What are three of the biggest stars on Wall Street worried about over the next 5 to 10 years? Bloomberg asked that question of Cathie Wood (founder, ARK Investment Management), Mohamed El-Erian (chief economic advisor to Allianz SE and Bloomberg columnist) and Scott Minerd (chairman, Guggenheim Investments). Here’s a brief rundown of their answers.
Wood sees three major deflationary storms brewing. Though we’re in an innovation period like never before, all of the five platforms—DNA sequencing, robotics, energy storage, AI, and blockchain technology—are deflationary. As the technology advances, costs will drop. This is good deflation as it will produce a boom in the innovation sector of the market. But the corollary is bad deflation, led by investors who don’t want to take risks on innovation. Wood also points to interesting signals in cyclicals. In trying to catch up to increased consumer spending, businesses have been double- and triple-ordering, which could lead to a big drop in commodities when prices start coming down.
The most worrisome thing El-Erian sees is inequality, both domestically and globally. Financial markets treat it as a social problem instead of an economic or financial issue, and Covid worsened wealth inequality. The rich are better off than they were before Covid, while the bottom half are worse off. If incremental income and wealth continue to go to the rich, that will become a problem of demand which will turn into a problem of growth. El-Erian predicts this divergence as long-term, meaning the world will become more and more unequal. His solution? Invest in human and physical infrastructure, to enable people to do more and do better.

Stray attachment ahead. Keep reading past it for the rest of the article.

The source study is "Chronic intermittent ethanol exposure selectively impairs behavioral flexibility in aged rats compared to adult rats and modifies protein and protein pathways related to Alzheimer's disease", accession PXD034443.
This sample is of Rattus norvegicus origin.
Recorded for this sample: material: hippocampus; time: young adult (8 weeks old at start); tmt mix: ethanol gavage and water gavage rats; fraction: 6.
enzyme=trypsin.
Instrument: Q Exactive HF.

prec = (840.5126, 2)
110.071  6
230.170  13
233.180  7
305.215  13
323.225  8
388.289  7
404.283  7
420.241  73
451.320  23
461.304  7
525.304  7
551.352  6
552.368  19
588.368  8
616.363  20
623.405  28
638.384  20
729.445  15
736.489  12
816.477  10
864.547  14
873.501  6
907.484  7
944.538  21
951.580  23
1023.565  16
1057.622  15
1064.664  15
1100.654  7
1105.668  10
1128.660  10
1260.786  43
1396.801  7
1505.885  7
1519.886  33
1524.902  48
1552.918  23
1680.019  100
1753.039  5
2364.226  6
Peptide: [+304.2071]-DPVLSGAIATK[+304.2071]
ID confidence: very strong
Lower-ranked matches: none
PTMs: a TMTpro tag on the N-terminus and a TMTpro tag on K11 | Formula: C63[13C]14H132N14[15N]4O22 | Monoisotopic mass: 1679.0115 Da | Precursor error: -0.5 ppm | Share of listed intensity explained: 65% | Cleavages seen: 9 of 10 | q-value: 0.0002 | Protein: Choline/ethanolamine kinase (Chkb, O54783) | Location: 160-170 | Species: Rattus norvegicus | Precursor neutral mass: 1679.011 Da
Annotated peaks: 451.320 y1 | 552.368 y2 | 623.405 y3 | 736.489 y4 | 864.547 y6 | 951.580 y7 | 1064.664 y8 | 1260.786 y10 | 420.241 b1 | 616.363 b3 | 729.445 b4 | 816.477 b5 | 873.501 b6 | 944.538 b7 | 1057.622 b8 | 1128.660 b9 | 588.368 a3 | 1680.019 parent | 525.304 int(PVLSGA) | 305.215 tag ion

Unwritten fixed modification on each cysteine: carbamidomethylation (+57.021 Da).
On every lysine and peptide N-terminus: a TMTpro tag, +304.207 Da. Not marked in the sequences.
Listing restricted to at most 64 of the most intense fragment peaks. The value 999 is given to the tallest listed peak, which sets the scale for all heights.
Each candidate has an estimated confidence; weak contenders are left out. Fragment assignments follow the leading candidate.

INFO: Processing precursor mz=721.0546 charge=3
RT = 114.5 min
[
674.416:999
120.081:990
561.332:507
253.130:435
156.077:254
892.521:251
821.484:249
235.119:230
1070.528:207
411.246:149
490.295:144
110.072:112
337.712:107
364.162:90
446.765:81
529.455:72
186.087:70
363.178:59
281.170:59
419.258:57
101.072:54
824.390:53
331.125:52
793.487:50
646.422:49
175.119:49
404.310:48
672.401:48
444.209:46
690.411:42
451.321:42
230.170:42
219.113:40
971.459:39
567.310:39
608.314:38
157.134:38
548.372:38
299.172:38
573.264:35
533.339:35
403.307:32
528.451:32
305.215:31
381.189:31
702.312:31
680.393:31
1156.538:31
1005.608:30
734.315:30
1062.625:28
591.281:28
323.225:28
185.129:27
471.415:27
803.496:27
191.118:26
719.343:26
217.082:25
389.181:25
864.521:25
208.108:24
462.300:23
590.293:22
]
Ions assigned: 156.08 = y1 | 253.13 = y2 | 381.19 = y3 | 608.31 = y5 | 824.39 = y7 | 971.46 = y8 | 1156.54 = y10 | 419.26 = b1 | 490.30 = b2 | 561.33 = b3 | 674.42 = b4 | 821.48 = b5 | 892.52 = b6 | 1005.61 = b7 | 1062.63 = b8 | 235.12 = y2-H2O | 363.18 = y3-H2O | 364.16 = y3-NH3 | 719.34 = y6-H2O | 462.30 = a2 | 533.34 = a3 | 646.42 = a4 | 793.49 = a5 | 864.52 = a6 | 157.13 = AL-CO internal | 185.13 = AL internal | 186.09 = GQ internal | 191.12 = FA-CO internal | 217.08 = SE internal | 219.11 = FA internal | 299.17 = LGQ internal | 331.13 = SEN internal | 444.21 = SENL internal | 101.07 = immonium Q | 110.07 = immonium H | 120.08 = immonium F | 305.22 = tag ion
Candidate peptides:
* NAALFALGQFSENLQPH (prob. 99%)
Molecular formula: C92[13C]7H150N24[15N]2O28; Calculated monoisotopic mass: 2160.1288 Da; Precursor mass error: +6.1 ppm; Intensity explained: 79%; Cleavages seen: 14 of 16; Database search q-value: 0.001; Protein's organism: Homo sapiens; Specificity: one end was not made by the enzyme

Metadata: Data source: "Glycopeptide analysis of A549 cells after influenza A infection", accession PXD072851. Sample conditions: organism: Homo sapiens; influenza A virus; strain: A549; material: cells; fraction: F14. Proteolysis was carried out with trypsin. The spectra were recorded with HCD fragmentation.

The number one risk Minerd sees is the sustainability of the global payment system. The U.S. and Europe appear vulnerable to an attack against the payment system of the markets: Fedwire, DTCC, SWIFT, Euroclear. And since there isn’t a lot of focus on it, the probability of an attack is high. International cooperation will be necessary to assess the risk and eventually modernize the system through a new generation of technology. But in the short term, central banks and exchanges need to take a good look at their systems, and Minerd predicts there will be a lot of patches in the meantime.